A lot of languages have behaviour that is not defined in the official spec, or might lack a spec in the first place. If the behaviour is consistent and even well known, can such behaviour be used despite being stated in the spec? E.g. in JavaScript the order of keys in an object is officially undefined, but Object.keys and similar functions are perfectly aware of the order in which the keys were defined and will return it in that way as well. (This might have been defined now in the new ES6, but that's not the point now)

// What I was talking about:
Object.keys({c:1, d:2, a:8, b:-1 });

I will refrain from mentioning the specific answer in the discussion, because there is likely something else wrong with the answer and linking to it will get everybody worked up about that other thing rather than discussing this issue on its own. I will link to this meta post in a comment there and I would kindly like to ask everybody else to refrain from linking back to it as well.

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    \$\begingroup\$ Python 2 cmp is another example. Officially, it just returns a positive value, negative value, or 0, but is always implemented to give +1, -1, or 0. \$\endgroup\$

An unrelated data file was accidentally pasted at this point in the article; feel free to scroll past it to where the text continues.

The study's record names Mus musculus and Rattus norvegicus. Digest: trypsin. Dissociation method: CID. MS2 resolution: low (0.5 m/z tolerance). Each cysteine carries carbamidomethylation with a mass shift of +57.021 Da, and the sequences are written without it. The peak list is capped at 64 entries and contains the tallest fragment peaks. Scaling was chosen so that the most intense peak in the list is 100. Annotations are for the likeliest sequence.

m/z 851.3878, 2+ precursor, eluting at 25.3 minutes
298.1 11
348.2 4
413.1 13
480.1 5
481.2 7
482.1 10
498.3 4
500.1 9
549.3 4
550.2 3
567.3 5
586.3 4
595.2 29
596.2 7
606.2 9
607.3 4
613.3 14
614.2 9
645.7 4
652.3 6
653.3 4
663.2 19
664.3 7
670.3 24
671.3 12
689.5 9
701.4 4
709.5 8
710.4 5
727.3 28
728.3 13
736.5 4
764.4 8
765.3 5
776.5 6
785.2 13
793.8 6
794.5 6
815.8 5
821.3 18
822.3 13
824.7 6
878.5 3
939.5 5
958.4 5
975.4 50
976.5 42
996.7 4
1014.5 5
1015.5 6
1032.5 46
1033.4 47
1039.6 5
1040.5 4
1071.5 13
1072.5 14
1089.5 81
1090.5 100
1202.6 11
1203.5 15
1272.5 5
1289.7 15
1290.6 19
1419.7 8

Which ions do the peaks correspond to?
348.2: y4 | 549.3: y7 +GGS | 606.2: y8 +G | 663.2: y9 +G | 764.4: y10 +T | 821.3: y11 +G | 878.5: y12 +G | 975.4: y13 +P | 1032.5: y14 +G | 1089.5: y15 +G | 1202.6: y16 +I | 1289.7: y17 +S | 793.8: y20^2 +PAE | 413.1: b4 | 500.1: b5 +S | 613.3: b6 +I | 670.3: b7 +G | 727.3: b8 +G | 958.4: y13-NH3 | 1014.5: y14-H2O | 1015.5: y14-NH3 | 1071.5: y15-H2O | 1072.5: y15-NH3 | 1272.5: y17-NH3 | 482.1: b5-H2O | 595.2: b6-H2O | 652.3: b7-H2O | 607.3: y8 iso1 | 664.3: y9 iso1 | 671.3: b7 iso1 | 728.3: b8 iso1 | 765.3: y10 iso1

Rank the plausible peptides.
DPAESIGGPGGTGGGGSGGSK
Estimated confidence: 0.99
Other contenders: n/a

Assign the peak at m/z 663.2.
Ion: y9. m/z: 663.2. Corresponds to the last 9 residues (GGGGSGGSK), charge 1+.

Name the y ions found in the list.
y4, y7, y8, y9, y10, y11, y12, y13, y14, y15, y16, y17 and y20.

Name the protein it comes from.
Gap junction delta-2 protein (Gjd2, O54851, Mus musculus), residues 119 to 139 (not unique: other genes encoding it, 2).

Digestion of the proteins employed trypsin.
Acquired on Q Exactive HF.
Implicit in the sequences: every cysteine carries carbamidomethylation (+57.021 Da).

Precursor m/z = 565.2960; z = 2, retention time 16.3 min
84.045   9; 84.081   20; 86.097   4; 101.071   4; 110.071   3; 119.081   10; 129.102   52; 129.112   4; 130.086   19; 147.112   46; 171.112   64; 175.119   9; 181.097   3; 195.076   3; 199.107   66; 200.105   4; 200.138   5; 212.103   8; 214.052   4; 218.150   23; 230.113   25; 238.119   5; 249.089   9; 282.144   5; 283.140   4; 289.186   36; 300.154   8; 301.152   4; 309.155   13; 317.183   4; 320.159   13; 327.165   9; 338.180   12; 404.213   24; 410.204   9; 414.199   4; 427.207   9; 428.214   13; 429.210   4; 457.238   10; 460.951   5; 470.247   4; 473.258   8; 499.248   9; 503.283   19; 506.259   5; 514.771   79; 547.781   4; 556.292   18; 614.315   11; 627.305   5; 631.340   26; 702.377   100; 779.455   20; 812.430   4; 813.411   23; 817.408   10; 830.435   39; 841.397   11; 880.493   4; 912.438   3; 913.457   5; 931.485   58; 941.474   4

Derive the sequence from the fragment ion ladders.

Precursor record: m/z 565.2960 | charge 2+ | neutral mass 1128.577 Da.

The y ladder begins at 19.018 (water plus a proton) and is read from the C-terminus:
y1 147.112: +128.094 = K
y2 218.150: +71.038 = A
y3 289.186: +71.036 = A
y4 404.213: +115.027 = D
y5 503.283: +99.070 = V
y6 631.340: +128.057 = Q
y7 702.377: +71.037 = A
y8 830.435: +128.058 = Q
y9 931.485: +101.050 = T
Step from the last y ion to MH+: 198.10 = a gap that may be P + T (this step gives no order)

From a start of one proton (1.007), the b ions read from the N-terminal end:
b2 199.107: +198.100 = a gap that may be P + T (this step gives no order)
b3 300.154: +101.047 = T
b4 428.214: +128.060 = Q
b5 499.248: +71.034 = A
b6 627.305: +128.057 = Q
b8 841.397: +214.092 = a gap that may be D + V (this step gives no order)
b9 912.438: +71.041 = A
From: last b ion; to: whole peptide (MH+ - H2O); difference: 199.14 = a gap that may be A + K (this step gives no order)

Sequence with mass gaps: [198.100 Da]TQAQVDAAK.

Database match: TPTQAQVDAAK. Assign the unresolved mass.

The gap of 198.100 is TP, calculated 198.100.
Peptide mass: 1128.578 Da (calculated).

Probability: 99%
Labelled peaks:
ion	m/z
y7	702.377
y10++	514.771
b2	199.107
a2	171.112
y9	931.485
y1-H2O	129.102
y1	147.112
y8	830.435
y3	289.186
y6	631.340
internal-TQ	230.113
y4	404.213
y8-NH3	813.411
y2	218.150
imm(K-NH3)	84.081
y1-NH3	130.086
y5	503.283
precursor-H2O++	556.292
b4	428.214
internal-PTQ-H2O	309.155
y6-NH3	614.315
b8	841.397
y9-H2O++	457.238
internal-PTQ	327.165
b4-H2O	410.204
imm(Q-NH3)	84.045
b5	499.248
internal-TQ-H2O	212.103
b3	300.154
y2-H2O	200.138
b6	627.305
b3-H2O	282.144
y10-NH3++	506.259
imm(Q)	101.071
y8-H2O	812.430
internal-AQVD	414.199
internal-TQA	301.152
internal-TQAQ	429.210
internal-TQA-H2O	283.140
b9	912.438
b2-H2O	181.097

– xnor
    Jun 25, 2015 at 21:23

1 Answer 1


I think that if the behavior is consistent for a commonly available compiler/runtime/interpreter, as you say, then it should be fine. It would be a good idea to include something about it in the post, though. If it works with one particular environment and not another, that would be good to mention, too.

Of course, writing your own interpreter to take advantage of something the language specification calls "undefined" just to win a contest would not be okay.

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    \$\begingroup\$ ...unless you managed to write that custom interpreter before the challenge was posted... \$\endgroup\$ Jun 25, 2015 at 20:58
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    \$\begingroup\$ While I agree with this answer, we need to make sure that an answer's correctness is not tied to the interpreter/compiler. An answer that exploits an interpreter's bug shouldn't be allowed (unless it's an underhanded challenge. \$\endgroup\$ Jun 27, 2015 at 1:20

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